This lack of rigor leaves room for plenty of diagnoses that are based on something other than biology. Case in point: The beginning of A.D.H.D. as an “epidemic” corresponds with a couple of important policy changes that incentivized diagnosis. The incorporation of A.D.H.D. under the Individuals With Disabilities Education Act in 1991 — and a subsequent overhaul of the Food and Drug Administration in 1997 that allowed drug companies to more easily market directly to the public — were hugely influential, according to Adam Rafalovich, a sociologist at Pacific University in Oregon. For the first time, the diagnosis came with an upside — access to tutors, for instance, and time allowances on standardized tests. By the late 1990s, as more parents and teachers became aware that A.D.H.D. existed, and that there were drugs to treat it, the diagnosis became increasingly normalized, until it was viewed by many as just another part of the experience of childhood.

Stephen Hinshaw, a professor of psychology at University of California, Berkeley, has found another telling correlation. Hinshaw was struck by the disorder’s uneven geographical distribution. In 2007, 15.6 percent of kids between the ages of 4 and 17 in North Carolina had at some point received an A.D.H.D. diagnosis. In California, that number was 6.2 percent. This disparity between the two states is representative of big differences, generally speaking, in the rates of diagnosis between the South and West. Even after Hinshaw’s team accounted for differences like race and income, they still found that kids in North Carolina were nearly twice as likely to be given diagnoses of A.D.H.D. as those in California.

 

Hinshaw, as well as sociologists like Rafalovich and Peter Conrad of Brandeis University, argues that such numbers are evidence of sociological influences on the rise in A.D.H.D. diagnoses. In trying to narrow down what those influences might be, Hinshaw evaluated differences between diagnostic tools, types of health insurance, cultural values and public perceptions of mental illness. Nothing seemed to explain the difference — until he looked at educational policies.

The No Child Left Behind Act, signed into law by President George W. Bush, was the first federal effort to link school financing to standardized-test performance. But various states had been slowly rolling out similar policies for the last three decades. North Carolina was one of the first to adopt such a program; California was one of the last. The correlations between the implementation of these laws and the rates of A.D.H.D. diagnosis matched on a regional scale as well. When Hinshaw compared the rollout of these school policies with incidences of A.D.H.D., he found that when a state passed laws punishing or rewarding schools for their standardized-test scores, A.D.H.D. diagnoses in that state would increase not long afterward. Nationwide, the rates of A.D.H.D. diagnosis increased by 22 percent in the first four years after No Child Left Behind was implemented.

To be clear: Those are correlations, not causal links. But A.D.H.D., education policies, disability protections and advertising freedoms all appear to wink suggestively at one another. From parents’ and teachers’ perspectives, the diagnosis is considered a success if the medication improves kids’ ability to perform on tests and calms them down enough so that they’re not a distraction to others. (In some school districts, an A.D.H.D. diagnosis also results in that child’s test score being removed from the school’s official average.) Writ large, Hinshaw says, these incentives conspire to boost the diagnosis of the disorder, regardless of its biological prevalence.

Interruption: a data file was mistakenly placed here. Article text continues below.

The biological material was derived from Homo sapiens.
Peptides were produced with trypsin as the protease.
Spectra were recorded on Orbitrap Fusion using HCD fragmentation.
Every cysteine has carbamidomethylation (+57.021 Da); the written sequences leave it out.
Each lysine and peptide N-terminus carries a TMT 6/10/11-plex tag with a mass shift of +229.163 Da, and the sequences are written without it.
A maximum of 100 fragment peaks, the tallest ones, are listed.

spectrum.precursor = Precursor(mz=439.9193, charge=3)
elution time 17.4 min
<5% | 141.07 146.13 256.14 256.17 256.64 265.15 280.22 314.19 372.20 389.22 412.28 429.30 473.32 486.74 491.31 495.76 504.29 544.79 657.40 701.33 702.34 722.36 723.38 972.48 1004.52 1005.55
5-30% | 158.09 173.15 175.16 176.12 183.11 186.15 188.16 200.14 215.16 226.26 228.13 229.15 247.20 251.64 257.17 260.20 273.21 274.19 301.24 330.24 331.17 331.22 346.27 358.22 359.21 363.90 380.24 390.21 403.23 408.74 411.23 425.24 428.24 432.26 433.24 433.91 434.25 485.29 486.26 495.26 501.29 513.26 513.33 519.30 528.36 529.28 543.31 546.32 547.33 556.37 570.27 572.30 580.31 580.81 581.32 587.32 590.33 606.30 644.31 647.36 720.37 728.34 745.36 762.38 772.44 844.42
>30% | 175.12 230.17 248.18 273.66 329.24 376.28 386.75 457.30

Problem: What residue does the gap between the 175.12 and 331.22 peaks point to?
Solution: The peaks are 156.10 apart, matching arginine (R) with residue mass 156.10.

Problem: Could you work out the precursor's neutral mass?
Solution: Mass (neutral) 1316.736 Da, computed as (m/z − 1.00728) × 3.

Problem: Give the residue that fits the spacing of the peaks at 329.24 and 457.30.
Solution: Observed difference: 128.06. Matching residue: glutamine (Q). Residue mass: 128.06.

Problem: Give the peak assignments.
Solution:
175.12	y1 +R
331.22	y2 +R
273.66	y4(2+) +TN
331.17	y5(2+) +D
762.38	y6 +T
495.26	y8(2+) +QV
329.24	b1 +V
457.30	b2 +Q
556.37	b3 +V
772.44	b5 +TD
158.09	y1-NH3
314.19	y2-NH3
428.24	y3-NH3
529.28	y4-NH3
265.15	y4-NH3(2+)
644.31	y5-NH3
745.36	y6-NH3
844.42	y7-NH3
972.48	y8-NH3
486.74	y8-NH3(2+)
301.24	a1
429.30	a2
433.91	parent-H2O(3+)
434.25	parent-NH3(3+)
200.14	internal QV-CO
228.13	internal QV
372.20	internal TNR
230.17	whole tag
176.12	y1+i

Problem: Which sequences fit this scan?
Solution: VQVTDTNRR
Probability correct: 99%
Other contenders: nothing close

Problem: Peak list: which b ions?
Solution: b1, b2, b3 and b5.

Rates of A.D.H.D. diagnosis also vary widely from country to country. In 2003, when nearly 8 percent of American kids had been given a diagnosis of A.D.H.D., only about 2 percent of children in Britain had. According to the British National Health Service, the estimate of kids affected by A.D.H.D. there is now as high as 5 percent. Why would Britain have such a comparatively low incidence of the disorder? But also, why is that incidence on the rise?

Conrad says both questions are linked to the different ways our societies define disorders. In the United States, we base those definitions on the Diagnostic and Statistical Manual of Mental Disorders (D.S.M.), while Europeans have historically used the International Classification of Diseases (I.C.D.). “The I.C.D. has much stricter guidelines for diagnosis,” Conrad says. “But, for a variety of reasons, the D.S.M. has become more widely used in more places.” Conrad, who’s currently researching the spread of A.D.H.D. diagnosis rates, believes that America is essentially exporting the D.S.M. definition and the medicalized response to it. A result, he says, is that “now we see higher and higher prevalence rates outside the United States.”

According to Joel Nigg, professor of psychiatry at Oregon Health and Science University, this is part of a broader trend in America: the medicalization of traits that previous generations might have dealt with in other ways. Schools used to punish kids who wouldn’t sit still. Today we tend to see those kids as needing therapy and medicine. When people don’t fit in, we react by giving their behavior a label, either medicalizing it, criminalizing it or moralizing it, Nigg says.

According to Joel Nigg, professor of psychiatry at Oregon Health and Science University, this is part of a broader trend in America: the medicalization of traits that previous generations might have dealt with in other ways. Schools used to punish kids who wouldn’t sit still. Today we tend to see those kids as needing therapy and medicine. When people don’t fit in, we react by giving their behavior a label, either medicalizing it, criminalizing it or moralizing it, Nigg says.

By MAGGIE KOERTH-BAKER

Source:  http://www.nytimes.com/2013/10/20/magazine/the-not-so-hidden-cause-behind-the-adhd-epidemic.html?pagewanted=3&_r=0

 

Bedwetting Scare Tactic

mean_doctor                                                                                                                                                                                                                                                                    I just completed a consultation with a mom from Canada. In addition to the chronic bedwetting, her son, 9.5, has been experiencing daytime urgencies, frequencies and leaking. At his last visit with their pediatrician, her son was told he was lazy, and should be trying harder. Mom said she shocked and saw her son shrink in shame from hearing those negative comments. Their doctor also dismissed mom’s concerns even when mom shared that her niece, 19, was still wetting the bed.

I responded with “How sad for you and your son. We wish doctors would listen more to parents. Please contact your pediatrician and tell him to contact our clinic.”

“We will take the time to explain more about sleep disorder that is causing the chronic bedwetting and the toll untreated bedwetting can take.”

Mom replied, “If this is what he is telling my son, he may be misinforming and scaring other children who wet the bed. How does that help children stop wetting the bed? ”

If you have had a similar experience, please share your story or contact us for help:  Center for Bedwetting Treatment, 800.379.2331